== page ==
U responds to lawsuit against student fees

Brian Close

A lawsuit contesting the University’s system of student service fee distribution moved ahead Friday, as the University submitted its formal reply to the suit.
The federal case, brought by five University students, is a challenge to the requirement that students pay fees for certain campus groups. In the reply, the school denies the plaintiffs’ assertion that their constitutional rights have been violated because they are forced to support groups with ideas contrary to their own.
The complaint, originally filed in February, targets three of the more than 20 student groups funded by the quarterly fees. Plaintiffs allege the University Young Women, Queer Student Cultural Center and La Raza Student Cultural Center have “engaged in political and/or ideological advocacy funded fully or in part by the mandatory fee.”
University lawyers contend, however, that the above allegation “is vague and without clear legal or constitutional meaning.”
Jordan Lorence, a graduate of the University’s Law School, represents the students. He said there were no surprises in the University’s reply.
Lorence doesn’t expect the case to go to trial, as it is a legal dispute rather than a factual dispute.
Factual disputes are cases in which the parties disagree on whether certain facts or events are true; legal disputes hinge on the meaning or intent of the law.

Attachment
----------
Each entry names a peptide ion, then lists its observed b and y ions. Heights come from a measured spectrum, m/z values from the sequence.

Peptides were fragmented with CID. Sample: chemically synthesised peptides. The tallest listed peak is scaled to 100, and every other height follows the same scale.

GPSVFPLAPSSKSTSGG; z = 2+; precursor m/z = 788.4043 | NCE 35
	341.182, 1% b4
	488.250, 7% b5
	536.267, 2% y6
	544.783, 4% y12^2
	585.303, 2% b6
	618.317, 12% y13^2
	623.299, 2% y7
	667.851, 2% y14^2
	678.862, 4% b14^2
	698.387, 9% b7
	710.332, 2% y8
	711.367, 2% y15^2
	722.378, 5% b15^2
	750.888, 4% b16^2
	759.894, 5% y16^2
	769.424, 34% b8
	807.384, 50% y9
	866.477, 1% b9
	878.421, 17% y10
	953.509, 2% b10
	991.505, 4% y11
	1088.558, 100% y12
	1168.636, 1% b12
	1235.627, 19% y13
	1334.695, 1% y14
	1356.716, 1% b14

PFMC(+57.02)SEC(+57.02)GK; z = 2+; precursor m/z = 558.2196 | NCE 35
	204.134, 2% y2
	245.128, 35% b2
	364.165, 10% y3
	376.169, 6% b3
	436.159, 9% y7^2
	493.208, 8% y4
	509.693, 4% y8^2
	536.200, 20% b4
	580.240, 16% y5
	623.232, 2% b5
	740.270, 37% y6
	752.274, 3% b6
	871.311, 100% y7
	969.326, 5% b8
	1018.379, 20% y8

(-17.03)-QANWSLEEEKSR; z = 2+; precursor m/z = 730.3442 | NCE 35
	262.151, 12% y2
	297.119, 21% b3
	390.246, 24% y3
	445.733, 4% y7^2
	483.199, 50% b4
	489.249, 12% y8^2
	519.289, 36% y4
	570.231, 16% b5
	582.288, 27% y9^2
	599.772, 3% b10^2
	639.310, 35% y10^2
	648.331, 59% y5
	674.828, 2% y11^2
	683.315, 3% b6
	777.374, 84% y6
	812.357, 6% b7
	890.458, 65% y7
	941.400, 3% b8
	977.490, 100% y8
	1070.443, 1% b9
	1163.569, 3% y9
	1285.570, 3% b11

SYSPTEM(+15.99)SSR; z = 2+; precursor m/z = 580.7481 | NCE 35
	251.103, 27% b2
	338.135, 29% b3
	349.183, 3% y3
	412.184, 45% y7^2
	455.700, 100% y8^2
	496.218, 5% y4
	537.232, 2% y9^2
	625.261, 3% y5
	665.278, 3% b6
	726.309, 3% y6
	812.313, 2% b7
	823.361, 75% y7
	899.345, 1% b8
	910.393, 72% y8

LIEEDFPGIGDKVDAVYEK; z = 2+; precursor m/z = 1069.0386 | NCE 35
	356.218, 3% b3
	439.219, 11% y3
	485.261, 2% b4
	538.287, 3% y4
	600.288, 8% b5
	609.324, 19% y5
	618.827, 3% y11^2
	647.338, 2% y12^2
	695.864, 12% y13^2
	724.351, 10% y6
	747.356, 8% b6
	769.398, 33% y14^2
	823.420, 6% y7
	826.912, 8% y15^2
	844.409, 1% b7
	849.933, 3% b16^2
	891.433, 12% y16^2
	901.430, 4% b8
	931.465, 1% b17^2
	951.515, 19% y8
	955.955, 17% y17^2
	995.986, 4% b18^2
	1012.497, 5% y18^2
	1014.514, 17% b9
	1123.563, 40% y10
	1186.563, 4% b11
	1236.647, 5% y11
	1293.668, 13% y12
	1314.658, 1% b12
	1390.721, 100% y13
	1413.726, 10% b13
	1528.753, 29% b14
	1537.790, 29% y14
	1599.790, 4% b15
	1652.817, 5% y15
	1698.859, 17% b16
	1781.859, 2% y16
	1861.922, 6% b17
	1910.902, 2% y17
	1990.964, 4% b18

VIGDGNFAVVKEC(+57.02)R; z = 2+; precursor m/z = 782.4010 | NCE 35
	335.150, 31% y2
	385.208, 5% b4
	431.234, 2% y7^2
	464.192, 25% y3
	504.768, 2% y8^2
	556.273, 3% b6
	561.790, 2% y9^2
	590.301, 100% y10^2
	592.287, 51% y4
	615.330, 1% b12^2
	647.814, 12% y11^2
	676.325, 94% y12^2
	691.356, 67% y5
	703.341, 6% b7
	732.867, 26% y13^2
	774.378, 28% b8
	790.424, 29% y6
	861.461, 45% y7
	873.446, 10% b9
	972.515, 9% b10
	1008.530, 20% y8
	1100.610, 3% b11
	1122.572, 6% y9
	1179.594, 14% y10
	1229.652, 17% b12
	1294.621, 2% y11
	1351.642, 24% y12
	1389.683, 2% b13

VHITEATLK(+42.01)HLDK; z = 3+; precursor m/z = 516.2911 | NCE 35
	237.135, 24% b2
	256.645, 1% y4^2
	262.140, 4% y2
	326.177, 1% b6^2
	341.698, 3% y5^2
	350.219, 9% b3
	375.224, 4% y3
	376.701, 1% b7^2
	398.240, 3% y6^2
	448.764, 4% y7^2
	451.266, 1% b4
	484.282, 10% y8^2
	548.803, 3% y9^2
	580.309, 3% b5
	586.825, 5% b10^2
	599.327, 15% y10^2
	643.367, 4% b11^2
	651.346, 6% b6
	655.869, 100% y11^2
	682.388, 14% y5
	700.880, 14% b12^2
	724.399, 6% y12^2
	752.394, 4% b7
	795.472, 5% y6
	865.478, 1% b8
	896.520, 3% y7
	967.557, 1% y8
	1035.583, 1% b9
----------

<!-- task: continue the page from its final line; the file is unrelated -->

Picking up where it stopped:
Neither side contests the facts of the University’s student fee process, placing the case in the latter category.
“In those kinds of cases, you can basically resolve it without a trial,” Lorence said.
Lorence successfully represented University of Wisconsin students in a similar lawsuit in 1996. That case is in the appeals process.
In the University’s case, Lorence said the three groups were strategically chosen because, while other groups are sometimes political, the two cultural centers and the women’s organization are consistent in their advocacy. In total, students pay $1.04 per quarter to support the three groups.
“I think the constitutional standard is that if a student organization engages in political or ideological advocacy, then students have a right to opt out,” he said.
But Mark Rotenberg, the University’s head attorney, said there is no binding precedent as long as the groups are primarily engaged in on-campus activities.
At the University, only a small percentage of the almost 500 student groups are funded through student service fees.
Lorence said student organizations that are political should fund themselves, as the Progressive Student Organization does.
“The money is targeted at the University to a few groups that receive very large amounts of money,” he said. “They are not handing out $100 grants to the checkers society.”
Rotenberg said the University believes the system provides for a wide variety of activities on campus, but acknowledged there could be other options.
“The student fees committee and the Office of Student Affairs has frequently discussed different structures for the fee system, and we are interested in knowing what the plaintiffs might want in the way of a fee system,” he said.